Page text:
Section 35 of the Illinois Condominium & Common Interest Community Ombudsperson Act requires all associations to adopt a written policy for resolving complaints made by owners no later than January 1, 2019. 

While it remains to be seen how the state will enforce this requirement, condo boards can more effectively address owner complaints if a written policy is in place.

The written policy must include:

1. A sample form on which an owner may submit a complaint to the association

2. A description of the process by which complaints are to be delivered to the association

3. A timeline and manner of making a final determination in response to a complaint

4. A requirement that the association issue a written final determination within 180 days after the association received the owner's complaint

In order to adopt a written policy for resolving owner complaints, the association must send notice of the proposed written policy to its members and pass a resolution adopting the written policy at a board meeting. 

To learn more, click here.

 

 

All condominium associations have directors and officers, but the roles of directors versus officers are often misunderstood. 

Directors are elected by the owners. The board of directors (the "board") is responsible for the operations and management of the association and all of the property. As a board, directors make all the decisions necessary to operate the association. 

Officers are generally elected by directors, from among the board of directors. The officers don't make decisions, but they do have specific responsibilities. The Condominium Property Act and the Common Interest Community Association Act require that each association must have a president, a secretary, and a treasurer. Some bylaws may provide for other officers, such as a vice-president or an assistant secretary. 

To learn more about the differences between Directors and Officers, click here.

The battle between condominium associations and Airbnb continues, but a recent dismissal of a "source of income discrimination" claim filed by a Chicago condo owner against a condo association further reinforces associations' right to ban short term rentals.

The lawsuit involved a condo owner who was fined for violating the association's declaration, which prohibited the leasing of units for hotel or transient purposes or terms less than six months, and provided that "no portion of the Unit which is less than the entire Unit shall be leased."

The owner filed a complaint with the City of Chicago Commission on Human Relations alleging that the association violated the Chicago Fair Housing Ordinance by discriminating against the owner based on the owner's "source of income" from the temporary Airbnb guests. The Commission ruled against the owner.

Many condominium Declarations include language prohibiting Airbnb-type rentals. Further, the City of Chicago allows those associations to register as a "Prohibited Building", which Airbnb is required to consult before listing any condo rentals in the City of Chicago. 

If short-term rentals are a problem in your association, the board should consult its Declaration to determine if short-term rentals are restricted and are encouraged to register with the city's Prohibited Building List. If you have questions about this issue, please consult a qualified Condo Law Attorney.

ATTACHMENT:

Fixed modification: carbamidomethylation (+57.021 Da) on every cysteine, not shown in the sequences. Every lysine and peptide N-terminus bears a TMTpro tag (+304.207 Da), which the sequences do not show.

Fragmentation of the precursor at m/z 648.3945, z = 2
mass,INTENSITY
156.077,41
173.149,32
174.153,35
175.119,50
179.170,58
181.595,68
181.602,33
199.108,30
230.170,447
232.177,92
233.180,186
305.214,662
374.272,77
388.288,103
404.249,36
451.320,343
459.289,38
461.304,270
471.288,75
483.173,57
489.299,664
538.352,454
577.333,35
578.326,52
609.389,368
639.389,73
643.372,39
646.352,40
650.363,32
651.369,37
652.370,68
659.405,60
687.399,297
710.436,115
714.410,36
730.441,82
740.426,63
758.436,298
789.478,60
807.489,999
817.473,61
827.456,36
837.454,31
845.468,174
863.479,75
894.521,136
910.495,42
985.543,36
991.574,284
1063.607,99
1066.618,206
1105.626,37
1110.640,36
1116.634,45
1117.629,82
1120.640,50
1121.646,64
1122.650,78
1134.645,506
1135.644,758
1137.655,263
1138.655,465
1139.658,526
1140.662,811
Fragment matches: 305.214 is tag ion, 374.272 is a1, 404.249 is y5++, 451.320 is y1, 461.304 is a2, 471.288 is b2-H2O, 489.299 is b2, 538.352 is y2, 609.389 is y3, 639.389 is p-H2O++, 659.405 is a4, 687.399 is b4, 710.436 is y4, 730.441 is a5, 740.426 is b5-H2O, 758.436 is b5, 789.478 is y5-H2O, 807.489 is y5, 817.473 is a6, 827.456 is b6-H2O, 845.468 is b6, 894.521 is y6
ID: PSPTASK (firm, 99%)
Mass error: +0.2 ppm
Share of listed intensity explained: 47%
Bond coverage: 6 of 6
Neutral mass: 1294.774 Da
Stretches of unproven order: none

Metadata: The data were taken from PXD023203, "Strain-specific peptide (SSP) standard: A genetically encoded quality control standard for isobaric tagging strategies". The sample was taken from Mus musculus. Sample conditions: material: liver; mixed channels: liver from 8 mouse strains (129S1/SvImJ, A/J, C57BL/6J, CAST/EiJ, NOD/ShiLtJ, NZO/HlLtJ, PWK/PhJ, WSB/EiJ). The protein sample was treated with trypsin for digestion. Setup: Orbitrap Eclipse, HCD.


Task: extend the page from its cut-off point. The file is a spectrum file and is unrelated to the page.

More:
Learn more here.

Unpaid condominium assessments can add up and cause financial difficulty for the association. When owners don't pay their assessments, the board has a right to take legal collection action against the owner and the unit to recover what is owed.

The cost of legal collections can climb very high, depending on a number of variables. Often, the total legal fees and costs exceed the amount of the original unpaid balance, and they are all chargeable back to the unit's account per IL condo law. This can make it difficult for an owner to get caught up.

Before diving into legal collections, the board should communicate with the owner about the delinquency and attempt to get an agreed payment plan in place. The agreement should be written and signed by both the owner(s) and the board, with clear consequences for failure to uphold the plan, including the right of the board to take legal collection action and, if possible, detail on what that action will cost the owner. An owner who understands that the balance may increase sharply if the account is sent to an attorney will be more motivated to stick to the agreement.

The board should allow owners an opportunity to get caught up before saddling them with additional debt. For owners who have broken payment plan promises, however, legal collection action may be necessary to protect the association's financial well-being. 

A recent decision by the Illinois appellate court has outlined clear legal requirements for executive (closed) meetings of condominium boards, particularly in regards to owner violations.

Condo boards can meet in a closed session to discuss certain matters, including owner violations of Rules and Regulations or of the Declaration and Bylaws. Unit owners do not have a right to attend or observe closed meetings. Any vote to take action on those matters must be held in an open board meeting.

Generally boards have not taken minutes of these closed meetings, however, a ruling in Boucher v. 111 East Chestnut Condominium Association has determined that condo boards must take minutes of an executive session if a quorum of the board is present. Minutes must include the following:

  • Date
  • Time
  • Attendees
  • Presence of Quorum
  • Purpose of the Closed Session
  • Time called to order and time of adjournment

For more details on the case (including some eyebrow-raising specifics on the behavior of the owner fined for violations), click here.

 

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